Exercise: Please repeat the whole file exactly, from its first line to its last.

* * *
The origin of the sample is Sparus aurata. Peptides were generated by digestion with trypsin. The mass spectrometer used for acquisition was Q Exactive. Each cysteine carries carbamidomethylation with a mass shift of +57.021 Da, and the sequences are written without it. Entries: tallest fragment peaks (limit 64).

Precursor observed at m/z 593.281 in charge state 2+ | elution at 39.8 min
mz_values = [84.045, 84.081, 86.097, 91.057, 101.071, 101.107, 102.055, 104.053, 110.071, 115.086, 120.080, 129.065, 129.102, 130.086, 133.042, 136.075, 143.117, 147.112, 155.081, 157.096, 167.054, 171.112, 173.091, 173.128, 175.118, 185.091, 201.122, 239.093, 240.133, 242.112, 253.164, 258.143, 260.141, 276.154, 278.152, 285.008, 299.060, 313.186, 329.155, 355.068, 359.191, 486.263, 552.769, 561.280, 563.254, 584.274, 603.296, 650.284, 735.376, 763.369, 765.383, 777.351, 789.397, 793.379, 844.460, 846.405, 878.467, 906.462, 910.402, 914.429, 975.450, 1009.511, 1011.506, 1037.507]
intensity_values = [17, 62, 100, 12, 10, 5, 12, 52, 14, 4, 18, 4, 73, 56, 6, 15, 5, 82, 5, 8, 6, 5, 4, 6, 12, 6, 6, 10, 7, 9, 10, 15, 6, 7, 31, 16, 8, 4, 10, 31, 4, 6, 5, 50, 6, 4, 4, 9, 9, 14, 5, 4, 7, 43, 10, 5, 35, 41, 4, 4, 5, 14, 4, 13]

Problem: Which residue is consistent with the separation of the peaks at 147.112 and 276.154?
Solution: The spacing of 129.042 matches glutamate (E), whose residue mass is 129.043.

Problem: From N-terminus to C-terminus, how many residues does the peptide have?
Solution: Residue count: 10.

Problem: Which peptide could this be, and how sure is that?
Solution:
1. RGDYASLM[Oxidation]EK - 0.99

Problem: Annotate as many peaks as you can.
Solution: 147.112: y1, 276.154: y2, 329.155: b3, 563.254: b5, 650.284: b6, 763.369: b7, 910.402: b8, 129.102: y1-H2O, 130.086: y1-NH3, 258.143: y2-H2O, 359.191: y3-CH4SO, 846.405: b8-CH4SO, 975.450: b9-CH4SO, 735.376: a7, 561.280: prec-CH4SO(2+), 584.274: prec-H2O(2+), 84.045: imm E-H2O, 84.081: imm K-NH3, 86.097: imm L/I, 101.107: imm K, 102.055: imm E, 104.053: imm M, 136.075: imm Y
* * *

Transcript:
The origin of the sample is Sparus aurata. Peptides were generated by digestion with trypsin. The mass spectrometer used for acquisition was Q Exactive. Each cysteine carries carbamidomethylation with a mass shift of +57.021 Da, and the sequences are written without it. Entries: tallest fragment peaks (limit 64).

Precursor observed at m/z 593.281 in charge state 2+ | elution at 39.8 min
mz_values = [84.045, 84.081, 86.097, 91.057, 101.071, 101.107, 102.055, 104.053, 110.071, 115.086, 120.080, 129.065, 129.102, 130.086, 133.042, 136.075, 143.117, 147.112, 155.081, 157.096, 167.054, 171.112, 173.091, 173.128, 175.118, 185.091, 201.122, 239.093, 240.133, 242.112, 253.164, 258.143, 260.141, 276.154, 278.152, 285.008, 299.060, 313.186, 329.155, 355.068, 359.191, 486.263, 552.769, 561.280, 563.254, 584.274, 603.296, 650.284, 735.376, 763.369, 765.383, 777.351, 789.397, 793.379, 844.460, 846.405, 878.467, 906.462, 910.402, 914.429, 975.450, 1009.511, 1011.506, 1037.507]
intensity_values = [17, 62, 100, 12, 10, 5, 12, 52, 14, 4, 18, 4, 73, 56, 6, 15, 5, 82, 5, 8, 6, 5, 4, 6, 12, 6, 6, 10, 7, 9, 10, 15, 6, 7, 31, 16, 8, 4, 10, 31, 4, 6, 5, 50, 6, 4, 4, 9, 9, 14, 5, 4, 7, 43, 10, 5, 35, 41, 4, 4, 5, 14, 4, 13]

Problem: Which residue is consistent with the separation of the peaks at 147.112 and 276.154?
Solution: The spacing of 129.042 matches glutamate (E), whose residue mass is 129.043.

Problem: From N-terminus to C-terminus, how many residues does the peptide have?
Solution: Residue count: 10.

Problem: Which peptide could this be, and how sure is that?
Solution:
1. RGDYASLM[Oxidation]EK - 0.99

Problem: Annotate as many peaks as you can.
Solution: 147.112: y1, 276.154: y2, 329.155: b3, 563.254: b5, 650.284: b6, 763.369: b7, 910.402: b8, 129.102: y1-H2O, 130.086: y1-NH3, 258.143: y2-H2O, 359.191: y3-CH4SO, 846.405: b8-CH4SO, 975.450: b9-CH4SO, 735.376: a7, 561.280: prec-CH4SO(2+), 584.274: prec-H2O(2+), 84.045: imm E-H2O, 84.081: imm K-NH3, 86.097: imm L/I, 101.107: imm K, 102.055: imm E, 104.053: imm M, 136.075: imm Y